|buddies, awake or asleep|
Can I get a collective "Awwww!!!"? Children are so easy to appreciate when they're harmlessly asleep. But it's not always like that.
Yesterday I dropped by a friend's house to pick up a couple items. Although what I needed was in her fridge downstairs, she wasn't there. I mosied upstairs and found her sitting in one of her son's bedrooms. I took a brief mental note of my surroundings. My friend was sitting on the bed, wearing her outdoor gardening clothes. Her red hair, speckled just a scant amount of grey, was pulled back but wisping around her face. She was sitting in a pile of hundreds of old photos, also known as #memoriesarethequickestwaytoderailwhateveryouweredoing. Her second daughter is being married next week, and she was picking out some favorite childhood photos for display.
"If I could freeze a period of time, it would be when the girls were so little," she said. "When we lived in the house in the woods, and were out on the lake every weekend..." She trailed off, then looked up. "The time goes fast."
My friend is the least emotional person I know. I've known her for 18 years and I could count on one hand the number of times I've seen her cry. She didn't even cry when she said this. She was just matter of fact and a dash wistful. But far be it from her to wallow in superfluous sentimentality. So when she said this, I really slowed down to let her words sink in.
I know every young mom has heard "They're only little once!" and "The time goes fast! Treasure every moment!" and if this google search is any indication, they're all tired of hearing it. I must confess, I "get" it, but I don't. The reason the young mothers are drawing the line in the sand of All The Things Not To Say To Me is because they are right in the daily trenches and maybe all they want is a glass of wine or a nap or the luxury of peeing alone. And you can laugh about it and think I am being hyperbolic, but every bit of that is true.
But the reason the old mamas keep saying All The Forbidden Words is because they have more than an uninterrupted trip to the bathroom. They have hindsight. They were there. They were in the trenches. And then life happened and in all the long days and short years, their kids grew up. And maybe they have regret and maybe they have wisdom and maybe all they can do now is offer up some words of advice, ill-timed or not.
So to those seasoned mothers who keep saying apparently all the wrong things:
Please keep saying them to me.
On the days I take someone to the potty for the 35th time in an hour, please remind me that they won't always be so dependent.
On the August afternoons that my two oldest are arguing about who gets to put the star on the Christmas tree four months from now, remind me that their conflicts won't always be so simple to solve.
When we have yet another sleepless night, please remind me that sleep issues are not just an indicator of my obvious parenting failures and that we will get through it.
When I am convinced my child will want to breastfeed until she is 25 years old, please - PLEASE - assure me this isn't true.
When my baby wails until I pick her up, remind me that her needs are simple and look like a cuddle. Remind me that it doesn't actually get much easier than that. Keep reminding me that little needs are simple needs. I will file this one under "Things I Need to Hear, Not Want to Hear," and ask that you preemptively forgive whatever disgusted look I give you.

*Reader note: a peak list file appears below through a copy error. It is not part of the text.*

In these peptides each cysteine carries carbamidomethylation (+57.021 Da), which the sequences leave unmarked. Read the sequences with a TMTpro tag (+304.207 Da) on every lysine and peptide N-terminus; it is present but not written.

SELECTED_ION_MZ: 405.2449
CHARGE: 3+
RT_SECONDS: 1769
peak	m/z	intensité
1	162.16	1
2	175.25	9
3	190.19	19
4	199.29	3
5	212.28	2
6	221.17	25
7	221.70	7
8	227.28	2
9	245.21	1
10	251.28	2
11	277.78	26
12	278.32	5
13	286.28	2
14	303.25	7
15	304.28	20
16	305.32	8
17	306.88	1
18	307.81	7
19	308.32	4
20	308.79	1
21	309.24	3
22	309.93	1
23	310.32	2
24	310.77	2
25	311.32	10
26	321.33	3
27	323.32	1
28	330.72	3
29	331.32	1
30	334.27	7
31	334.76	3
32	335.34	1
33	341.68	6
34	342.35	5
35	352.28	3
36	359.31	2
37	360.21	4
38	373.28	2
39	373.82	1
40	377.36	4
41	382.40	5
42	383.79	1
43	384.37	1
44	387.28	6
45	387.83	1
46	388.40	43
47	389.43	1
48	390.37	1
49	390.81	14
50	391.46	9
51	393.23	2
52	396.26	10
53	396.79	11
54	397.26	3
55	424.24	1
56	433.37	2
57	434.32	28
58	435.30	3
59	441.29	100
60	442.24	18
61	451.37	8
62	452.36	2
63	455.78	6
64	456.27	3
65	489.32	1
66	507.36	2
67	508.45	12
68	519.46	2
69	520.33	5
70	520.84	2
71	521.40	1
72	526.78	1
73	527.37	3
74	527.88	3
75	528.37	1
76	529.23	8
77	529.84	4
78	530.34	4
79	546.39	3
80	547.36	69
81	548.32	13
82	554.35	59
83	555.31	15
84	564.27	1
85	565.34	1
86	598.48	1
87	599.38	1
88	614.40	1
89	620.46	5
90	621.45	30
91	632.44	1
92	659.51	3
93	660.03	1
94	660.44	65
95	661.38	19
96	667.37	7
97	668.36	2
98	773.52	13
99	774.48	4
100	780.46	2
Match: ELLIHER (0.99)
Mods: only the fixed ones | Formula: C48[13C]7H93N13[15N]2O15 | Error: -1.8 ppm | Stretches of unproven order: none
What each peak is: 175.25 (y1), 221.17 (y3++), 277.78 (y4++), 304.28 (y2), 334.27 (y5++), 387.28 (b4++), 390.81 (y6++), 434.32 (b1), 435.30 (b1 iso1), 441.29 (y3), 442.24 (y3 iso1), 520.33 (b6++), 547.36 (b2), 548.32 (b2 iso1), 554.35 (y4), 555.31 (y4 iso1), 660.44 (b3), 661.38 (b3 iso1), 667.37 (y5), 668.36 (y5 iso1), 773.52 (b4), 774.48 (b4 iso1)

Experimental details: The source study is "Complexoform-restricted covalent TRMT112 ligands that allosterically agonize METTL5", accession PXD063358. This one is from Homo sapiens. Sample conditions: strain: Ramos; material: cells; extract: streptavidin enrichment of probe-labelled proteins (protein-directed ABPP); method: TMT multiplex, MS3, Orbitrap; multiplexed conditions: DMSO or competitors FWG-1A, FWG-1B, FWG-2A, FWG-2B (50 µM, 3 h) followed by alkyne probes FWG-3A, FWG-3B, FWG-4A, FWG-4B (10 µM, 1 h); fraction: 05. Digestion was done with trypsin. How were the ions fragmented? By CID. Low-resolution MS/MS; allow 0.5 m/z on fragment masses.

When my kid cries loudly in Walmart, remind me that we all feel that way while in Walmart; my child just has the sense to vocalize.
When my girls make a giant mess and forget to clean it up before moving on to the next thing and I ask, "Why didn't you clean this up when you were through?" remind me that "I guess we forgot because we're children" is a totally valid, honest answer.
When I think I didn't get much accomplished during the day because LOOK AT THIS MESS and I AM NOT EVEN SURE THESE PEOPLE BRUSHED THEIR TEETH and ALL I DID TODAY WAS HOLD PEOPLE AND WIPE TEARS and EVERY SINGLE PIECE OF EVERY SINGLE THING WE OWN IS DISTRIBUTED INDISCRIMINATELY ON THE FLOOR AND BY THE WAY I HAVE NO IDEA WHAT WE ARE HAVING FOR SUPPER BURGER KING SOUNDS GOOD MMKAY?, remind me that my children are hearts to nurture and not just projects to manage. And that the condition of relationships always outweigh the condition of the house or the condition of supper.
When I'm convinced I'm ruining them: remind me that you felt that way, too. And you made it! And your children grew up! And they are functioning, contributing adults in society! And you didn't ruin them! And it will be okaaaaaaay!!!!!!!!!!!!!
When I'm just.so.tired. and feel guilty about taking time for myself, remind me that my kids deserve a happy mom.
When my girls muster up the courage to confess something wrong they'd kept secret, remind me to be gentle because cultivating integrity and honesty and trust starts when they're young.
When my teen makes choices that injure relationships, remind me to keep loving. And remind me that everybody gets to make their own choices.
Older mamas, I need you to keep reminding me of what's true, even if your delivery isn't winning gold medals. I need you to not wonder if you're saying the right thing and be willing to risk saying the wrong thing because there might be truth in both. I need you to be in my life, cheering me on, helping me laugh, letting me cry, and reminding me of what's important.
Because when I walk into the bathroom and see this:
|partners in crime, awake or asleep|
I need you to remind me that they're only little once, and that the time goes fast.